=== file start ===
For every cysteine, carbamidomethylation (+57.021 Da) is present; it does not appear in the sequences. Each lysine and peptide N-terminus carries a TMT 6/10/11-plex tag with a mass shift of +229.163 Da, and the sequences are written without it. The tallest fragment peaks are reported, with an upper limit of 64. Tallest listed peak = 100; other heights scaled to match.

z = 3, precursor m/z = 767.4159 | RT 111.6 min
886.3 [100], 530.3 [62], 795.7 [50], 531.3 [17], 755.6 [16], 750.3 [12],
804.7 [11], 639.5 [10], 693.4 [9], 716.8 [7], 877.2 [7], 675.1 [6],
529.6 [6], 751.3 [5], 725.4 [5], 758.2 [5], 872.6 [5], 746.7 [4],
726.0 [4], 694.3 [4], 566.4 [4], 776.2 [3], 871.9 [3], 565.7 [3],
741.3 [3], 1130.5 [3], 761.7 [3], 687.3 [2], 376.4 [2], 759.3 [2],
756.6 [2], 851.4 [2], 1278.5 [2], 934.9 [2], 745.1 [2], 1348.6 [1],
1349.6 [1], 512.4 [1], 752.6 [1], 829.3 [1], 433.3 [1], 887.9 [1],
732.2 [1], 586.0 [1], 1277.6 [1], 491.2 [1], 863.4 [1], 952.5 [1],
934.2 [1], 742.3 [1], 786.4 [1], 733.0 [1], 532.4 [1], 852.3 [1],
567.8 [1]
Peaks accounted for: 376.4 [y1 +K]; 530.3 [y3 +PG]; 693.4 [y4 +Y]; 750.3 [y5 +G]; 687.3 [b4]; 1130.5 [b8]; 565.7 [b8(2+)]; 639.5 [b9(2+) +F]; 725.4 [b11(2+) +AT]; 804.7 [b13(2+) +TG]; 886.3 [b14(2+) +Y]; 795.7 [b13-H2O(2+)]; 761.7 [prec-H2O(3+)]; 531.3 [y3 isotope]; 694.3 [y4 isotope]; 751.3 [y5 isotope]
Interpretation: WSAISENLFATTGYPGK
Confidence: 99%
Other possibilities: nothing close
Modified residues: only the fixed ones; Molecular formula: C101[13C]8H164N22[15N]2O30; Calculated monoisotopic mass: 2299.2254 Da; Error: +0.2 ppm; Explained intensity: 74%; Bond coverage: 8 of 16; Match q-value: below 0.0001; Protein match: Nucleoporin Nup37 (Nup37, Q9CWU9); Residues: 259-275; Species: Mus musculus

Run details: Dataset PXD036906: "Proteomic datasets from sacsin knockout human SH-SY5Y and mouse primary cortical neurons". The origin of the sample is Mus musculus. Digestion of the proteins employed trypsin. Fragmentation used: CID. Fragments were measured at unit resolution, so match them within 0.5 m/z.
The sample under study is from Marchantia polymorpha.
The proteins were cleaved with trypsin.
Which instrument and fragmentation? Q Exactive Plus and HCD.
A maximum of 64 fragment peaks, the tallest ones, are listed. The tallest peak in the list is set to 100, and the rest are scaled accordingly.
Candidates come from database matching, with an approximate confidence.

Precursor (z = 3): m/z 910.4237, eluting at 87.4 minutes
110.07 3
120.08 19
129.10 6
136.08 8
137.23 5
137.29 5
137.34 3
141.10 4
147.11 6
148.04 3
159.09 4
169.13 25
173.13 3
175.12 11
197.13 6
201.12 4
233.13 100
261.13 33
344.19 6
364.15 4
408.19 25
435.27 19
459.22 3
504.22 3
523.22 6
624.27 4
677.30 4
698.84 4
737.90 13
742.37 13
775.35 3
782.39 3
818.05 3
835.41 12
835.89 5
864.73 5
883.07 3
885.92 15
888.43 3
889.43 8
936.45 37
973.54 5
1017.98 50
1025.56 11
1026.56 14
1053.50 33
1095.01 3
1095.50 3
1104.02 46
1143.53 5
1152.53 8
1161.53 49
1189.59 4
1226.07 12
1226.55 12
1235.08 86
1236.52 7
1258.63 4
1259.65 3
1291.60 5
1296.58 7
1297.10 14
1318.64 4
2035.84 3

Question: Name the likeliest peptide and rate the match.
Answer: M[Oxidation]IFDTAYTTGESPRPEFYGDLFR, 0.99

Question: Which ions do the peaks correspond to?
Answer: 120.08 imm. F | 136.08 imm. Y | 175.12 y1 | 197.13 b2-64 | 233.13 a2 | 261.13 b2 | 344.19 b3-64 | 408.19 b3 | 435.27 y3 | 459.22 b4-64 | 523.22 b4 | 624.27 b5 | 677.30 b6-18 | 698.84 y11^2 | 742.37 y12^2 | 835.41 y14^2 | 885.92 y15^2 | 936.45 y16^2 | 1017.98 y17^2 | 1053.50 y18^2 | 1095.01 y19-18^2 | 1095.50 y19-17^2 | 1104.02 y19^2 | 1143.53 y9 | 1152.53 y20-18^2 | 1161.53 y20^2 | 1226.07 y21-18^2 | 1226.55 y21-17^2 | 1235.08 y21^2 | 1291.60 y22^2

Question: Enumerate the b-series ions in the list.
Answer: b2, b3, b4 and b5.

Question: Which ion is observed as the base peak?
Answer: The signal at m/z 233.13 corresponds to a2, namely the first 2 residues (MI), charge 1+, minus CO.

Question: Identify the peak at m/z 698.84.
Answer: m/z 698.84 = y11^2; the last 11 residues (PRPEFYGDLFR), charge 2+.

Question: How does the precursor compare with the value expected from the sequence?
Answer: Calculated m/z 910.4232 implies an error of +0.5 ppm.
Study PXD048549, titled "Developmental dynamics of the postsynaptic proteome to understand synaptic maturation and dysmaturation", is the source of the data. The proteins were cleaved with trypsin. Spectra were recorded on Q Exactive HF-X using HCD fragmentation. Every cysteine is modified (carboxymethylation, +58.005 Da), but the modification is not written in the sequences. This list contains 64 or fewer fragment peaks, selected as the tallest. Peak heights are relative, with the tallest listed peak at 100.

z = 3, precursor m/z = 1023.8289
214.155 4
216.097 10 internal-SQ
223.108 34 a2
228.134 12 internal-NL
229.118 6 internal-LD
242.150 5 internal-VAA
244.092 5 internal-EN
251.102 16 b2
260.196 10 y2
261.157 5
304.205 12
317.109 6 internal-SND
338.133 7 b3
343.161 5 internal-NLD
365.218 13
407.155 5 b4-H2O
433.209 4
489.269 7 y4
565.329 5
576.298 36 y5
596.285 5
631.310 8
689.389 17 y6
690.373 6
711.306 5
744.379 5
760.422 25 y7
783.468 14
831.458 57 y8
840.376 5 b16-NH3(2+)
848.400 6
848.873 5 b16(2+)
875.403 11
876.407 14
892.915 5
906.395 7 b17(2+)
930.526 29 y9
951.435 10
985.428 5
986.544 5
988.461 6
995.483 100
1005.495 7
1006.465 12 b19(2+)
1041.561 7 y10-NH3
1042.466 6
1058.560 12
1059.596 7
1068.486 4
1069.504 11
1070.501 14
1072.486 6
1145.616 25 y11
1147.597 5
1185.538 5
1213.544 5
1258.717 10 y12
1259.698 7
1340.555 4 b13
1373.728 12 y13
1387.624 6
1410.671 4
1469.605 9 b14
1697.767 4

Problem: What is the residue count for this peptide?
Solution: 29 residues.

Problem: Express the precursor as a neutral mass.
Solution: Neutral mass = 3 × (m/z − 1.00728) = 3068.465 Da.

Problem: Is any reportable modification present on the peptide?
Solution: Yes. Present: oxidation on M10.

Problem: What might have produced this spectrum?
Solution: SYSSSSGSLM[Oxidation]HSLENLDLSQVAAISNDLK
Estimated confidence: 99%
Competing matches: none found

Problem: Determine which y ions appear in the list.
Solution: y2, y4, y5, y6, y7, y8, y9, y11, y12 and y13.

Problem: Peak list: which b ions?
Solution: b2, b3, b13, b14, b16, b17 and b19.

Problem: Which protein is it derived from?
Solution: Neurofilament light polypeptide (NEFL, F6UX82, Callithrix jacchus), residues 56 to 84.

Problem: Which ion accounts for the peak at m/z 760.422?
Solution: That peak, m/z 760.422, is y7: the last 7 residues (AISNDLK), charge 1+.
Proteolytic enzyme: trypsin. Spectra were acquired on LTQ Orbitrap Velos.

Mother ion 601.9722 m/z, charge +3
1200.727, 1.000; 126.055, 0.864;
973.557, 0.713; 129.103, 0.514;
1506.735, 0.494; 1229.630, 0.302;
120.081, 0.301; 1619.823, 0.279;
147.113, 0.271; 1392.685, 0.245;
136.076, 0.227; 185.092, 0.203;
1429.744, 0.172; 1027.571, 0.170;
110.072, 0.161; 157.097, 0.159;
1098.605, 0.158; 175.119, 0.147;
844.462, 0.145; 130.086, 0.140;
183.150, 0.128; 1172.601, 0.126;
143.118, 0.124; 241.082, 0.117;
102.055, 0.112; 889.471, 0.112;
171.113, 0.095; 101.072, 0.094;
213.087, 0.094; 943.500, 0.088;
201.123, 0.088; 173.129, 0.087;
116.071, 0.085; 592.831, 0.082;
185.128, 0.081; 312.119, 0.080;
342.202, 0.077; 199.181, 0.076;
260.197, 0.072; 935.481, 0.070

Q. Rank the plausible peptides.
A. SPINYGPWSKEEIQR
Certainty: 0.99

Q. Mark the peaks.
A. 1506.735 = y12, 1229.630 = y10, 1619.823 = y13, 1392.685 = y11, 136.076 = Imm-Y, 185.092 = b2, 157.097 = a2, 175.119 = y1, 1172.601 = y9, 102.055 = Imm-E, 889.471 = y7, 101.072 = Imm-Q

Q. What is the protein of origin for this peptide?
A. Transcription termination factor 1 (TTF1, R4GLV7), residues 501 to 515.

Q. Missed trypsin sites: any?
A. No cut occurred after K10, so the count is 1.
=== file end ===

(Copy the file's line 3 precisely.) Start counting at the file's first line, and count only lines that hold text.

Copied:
886.3 [100], 530.3 [62], 795.7 [50], 531.3 [17], 755.6 [16], 750.3 [12],